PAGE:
According to Foshee et al. (2008), adolescent victims of intimate partner violence may suffer from physical injury, diminished self-esteem, health effects such as depression and anxiety, and suicidal thoughts. Sexually transmitted infections, substance abuse, gastrointestinal disorders, and pregnancy or gynecological complications are all possible side effects. It should be noted that these consequences may result in physical and mental disability, hospitalization, or even death. As a result, the issue of intimate partner violence among teenagers has risen to the top of many health and social practitioners’ policy agendas.

Teenage dating violence can be defined as a pattern of controlled behavior displayed by a teenager toward their intimate partner (Offenhauer & Buchalter, 2011). Physical abuse, emotional abuse, and sexual abuse are all examples of teenage dating violence. Slapping, kicking, punching, hitting, and shoving is all examples of physical abuse. Name-calling, yelling, issuing threats, isolating, ridiculing, stalking, and intimidation are all examples of emotional abuse. Recently, the use of technology has introduced new forms of emotional abuse, such as bullying and monitoring/spying via social media platforms. Finally, sexual abuse can take various forms, such as unwanted kissing or touching, as well as coerced or forceful sexual activity participation.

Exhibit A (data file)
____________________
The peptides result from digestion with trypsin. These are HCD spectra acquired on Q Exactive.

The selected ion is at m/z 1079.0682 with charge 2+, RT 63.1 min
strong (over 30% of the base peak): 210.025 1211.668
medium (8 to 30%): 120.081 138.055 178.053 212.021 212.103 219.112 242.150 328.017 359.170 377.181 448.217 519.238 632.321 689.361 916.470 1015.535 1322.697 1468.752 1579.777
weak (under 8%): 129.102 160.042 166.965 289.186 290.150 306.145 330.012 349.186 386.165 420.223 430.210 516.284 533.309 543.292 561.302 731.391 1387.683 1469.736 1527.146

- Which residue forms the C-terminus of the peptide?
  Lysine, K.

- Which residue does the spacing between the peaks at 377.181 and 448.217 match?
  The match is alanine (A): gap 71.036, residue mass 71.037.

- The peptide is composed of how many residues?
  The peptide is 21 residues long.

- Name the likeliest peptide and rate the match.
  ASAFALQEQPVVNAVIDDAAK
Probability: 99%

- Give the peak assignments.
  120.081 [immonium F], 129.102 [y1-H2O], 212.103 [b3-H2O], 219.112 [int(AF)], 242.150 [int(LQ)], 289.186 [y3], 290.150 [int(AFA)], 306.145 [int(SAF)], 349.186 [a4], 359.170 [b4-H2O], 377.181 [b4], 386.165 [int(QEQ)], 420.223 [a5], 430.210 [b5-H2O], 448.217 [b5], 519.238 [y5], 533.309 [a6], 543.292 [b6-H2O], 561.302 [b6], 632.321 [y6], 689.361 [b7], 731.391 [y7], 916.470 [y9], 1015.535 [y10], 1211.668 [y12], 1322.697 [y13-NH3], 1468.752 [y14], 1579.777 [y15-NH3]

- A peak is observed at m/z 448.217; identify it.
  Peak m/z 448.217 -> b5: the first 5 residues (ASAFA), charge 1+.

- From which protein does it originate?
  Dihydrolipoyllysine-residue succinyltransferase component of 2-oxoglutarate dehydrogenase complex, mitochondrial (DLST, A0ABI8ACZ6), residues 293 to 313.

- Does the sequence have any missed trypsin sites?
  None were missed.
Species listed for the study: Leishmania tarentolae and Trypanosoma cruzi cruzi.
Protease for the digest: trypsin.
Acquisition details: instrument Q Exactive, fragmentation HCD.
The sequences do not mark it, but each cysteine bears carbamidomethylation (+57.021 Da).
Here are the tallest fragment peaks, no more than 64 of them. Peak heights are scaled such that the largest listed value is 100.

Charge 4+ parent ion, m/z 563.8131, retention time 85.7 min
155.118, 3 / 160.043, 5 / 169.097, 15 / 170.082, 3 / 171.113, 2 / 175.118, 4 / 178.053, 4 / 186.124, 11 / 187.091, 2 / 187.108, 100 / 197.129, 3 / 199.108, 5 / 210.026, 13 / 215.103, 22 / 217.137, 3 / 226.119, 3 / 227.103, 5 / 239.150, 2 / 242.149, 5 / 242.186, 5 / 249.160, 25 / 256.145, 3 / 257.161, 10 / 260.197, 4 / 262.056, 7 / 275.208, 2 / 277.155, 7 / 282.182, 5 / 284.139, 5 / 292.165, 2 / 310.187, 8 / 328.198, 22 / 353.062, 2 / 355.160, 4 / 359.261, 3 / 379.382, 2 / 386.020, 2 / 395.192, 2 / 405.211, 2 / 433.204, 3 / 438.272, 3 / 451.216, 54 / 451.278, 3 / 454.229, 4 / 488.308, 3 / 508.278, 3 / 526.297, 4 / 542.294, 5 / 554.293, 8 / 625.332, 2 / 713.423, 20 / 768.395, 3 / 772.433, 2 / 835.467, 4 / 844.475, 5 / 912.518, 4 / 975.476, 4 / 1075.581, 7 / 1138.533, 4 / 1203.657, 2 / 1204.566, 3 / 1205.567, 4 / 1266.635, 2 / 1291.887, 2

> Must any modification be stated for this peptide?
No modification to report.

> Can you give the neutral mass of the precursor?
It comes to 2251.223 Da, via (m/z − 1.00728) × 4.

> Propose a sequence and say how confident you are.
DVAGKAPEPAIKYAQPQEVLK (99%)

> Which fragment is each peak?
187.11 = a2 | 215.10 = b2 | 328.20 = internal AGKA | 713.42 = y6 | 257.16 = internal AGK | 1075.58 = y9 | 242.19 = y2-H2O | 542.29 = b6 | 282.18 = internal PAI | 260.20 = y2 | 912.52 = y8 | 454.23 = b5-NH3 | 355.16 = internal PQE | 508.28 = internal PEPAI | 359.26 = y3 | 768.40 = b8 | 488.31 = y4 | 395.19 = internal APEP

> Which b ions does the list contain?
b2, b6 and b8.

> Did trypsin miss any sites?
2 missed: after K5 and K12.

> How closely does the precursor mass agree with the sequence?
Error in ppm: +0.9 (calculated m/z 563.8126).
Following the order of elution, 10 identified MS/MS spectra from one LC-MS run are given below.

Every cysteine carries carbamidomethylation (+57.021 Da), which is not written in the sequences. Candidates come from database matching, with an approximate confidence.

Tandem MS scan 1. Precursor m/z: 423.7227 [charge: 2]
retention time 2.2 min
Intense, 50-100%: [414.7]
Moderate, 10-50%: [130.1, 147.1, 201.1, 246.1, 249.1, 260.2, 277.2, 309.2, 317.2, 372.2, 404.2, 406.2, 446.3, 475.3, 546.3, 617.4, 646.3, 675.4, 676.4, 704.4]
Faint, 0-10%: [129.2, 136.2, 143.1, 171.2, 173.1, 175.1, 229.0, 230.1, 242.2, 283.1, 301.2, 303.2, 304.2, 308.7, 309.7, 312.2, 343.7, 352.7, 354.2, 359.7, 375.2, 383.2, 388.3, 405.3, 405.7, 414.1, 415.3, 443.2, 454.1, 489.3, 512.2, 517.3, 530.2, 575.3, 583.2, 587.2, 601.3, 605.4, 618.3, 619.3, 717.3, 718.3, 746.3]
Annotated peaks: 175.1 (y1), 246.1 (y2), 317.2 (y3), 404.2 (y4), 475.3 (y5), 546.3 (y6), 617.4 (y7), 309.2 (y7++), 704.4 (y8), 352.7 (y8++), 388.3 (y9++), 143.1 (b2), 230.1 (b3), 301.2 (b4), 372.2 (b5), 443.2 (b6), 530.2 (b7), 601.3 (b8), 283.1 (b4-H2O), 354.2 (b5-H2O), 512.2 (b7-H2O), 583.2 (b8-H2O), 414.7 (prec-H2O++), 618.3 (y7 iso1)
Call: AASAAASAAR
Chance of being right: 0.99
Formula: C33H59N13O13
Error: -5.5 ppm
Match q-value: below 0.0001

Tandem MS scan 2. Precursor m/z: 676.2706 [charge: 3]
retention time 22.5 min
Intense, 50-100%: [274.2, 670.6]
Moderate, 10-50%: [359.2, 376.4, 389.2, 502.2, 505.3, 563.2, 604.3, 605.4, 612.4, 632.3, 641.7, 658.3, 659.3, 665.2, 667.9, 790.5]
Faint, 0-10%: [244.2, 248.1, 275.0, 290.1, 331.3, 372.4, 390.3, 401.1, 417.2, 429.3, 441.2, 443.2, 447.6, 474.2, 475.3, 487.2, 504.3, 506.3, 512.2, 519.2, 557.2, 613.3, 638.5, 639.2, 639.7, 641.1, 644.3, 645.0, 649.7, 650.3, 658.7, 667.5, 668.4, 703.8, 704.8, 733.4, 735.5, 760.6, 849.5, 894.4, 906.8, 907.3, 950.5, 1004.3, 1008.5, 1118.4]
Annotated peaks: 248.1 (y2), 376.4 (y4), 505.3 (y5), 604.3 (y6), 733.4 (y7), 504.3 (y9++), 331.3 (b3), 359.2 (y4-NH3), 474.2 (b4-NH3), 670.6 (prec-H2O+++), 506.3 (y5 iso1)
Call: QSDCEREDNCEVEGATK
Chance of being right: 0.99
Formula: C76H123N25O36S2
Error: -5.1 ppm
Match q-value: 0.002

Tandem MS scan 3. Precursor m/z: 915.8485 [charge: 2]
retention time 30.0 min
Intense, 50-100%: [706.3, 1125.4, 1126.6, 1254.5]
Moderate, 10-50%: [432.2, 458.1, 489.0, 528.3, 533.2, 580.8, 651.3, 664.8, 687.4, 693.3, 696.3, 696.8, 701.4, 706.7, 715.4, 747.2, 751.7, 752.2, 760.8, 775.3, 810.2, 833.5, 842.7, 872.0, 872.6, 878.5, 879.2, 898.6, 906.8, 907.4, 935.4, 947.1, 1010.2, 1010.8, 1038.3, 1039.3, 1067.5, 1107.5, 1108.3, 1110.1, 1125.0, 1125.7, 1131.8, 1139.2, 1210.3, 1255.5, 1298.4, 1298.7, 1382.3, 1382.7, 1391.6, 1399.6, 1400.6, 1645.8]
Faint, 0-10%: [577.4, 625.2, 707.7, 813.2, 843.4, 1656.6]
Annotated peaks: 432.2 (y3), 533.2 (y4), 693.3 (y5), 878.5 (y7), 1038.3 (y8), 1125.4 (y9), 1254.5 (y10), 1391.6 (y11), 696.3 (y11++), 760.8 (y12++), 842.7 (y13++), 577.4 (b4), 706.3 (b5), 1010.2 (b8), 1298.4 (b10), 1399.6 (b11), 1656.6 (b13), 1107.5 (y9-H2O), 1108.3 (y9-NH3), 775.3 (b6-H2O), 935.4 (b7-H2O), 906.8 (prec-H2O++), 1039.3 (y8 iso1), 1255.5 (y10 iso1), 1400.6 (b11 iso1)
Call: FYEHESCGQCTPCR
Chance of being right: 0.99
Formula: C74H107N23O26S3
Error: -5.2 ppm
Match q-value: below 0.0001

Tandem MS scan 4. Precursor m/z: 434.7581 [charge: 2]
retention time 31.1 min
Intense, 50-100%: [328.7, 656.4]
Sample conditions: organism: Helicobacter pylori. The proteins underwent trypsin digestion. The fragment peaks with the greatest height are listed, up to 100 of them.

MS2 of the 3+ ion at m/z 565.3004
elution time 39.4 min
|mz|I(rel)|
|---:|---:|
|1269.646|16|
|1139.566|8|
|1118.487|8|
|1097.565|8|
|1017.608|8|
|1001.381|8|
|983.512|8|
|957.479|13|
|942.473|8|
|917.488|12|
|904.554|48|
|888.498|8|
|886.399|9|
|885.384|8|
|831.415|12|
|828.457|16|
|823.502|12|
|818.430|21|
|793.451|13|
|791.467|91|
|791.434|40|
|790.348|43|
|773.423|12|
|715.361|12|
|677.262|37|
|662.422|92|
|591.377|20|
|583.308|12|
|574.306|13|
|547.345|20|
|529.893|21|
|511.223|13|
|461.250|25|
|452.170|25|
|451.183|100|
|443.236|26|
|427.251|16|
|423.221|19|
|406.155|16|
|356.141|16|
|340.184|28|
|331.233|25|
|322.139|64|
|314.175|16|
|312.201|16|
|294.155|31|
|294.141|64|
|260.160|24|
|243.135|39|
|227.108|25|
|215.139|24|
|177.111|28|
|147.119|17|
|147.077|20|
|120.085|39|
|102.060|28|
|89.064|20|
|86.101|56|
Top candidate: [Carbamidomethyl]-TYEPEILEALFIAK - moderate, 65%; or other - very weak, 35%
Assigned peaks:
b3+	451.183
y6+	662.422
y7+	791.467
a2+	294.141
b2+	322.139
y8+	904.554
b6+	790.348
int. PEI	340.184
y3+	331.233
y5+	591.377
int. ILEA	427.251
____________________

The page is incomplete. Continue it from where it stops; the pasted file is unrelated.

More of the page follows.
According to recent research, between 9% and 35% of adolescents are victims of intimate partner violence (Davis, 2008). The range is determined by the differences in the teen populations under study, as well as the definition of abuse in the study, which could be sexual abuse only or physical abuse and sexual abuse. The rate is also affected by whether teenagers are asked about all dating relationships or only their current intimate relationships. The range is also affected by whether researchers assess exposure to intimate partner violence without distinguishing between perpetration and victimization (O’Keefe, 2005). According to these studies, boys and girls are becoming more vulnerable to dating violence as they enter into intimate relationships with their partners. While girls are more likely than boys to initiate intimate partner violence, they are more likely than boys to experience emotional effects such as fear and serious injuries such as sexual abuse (Davis, 2008).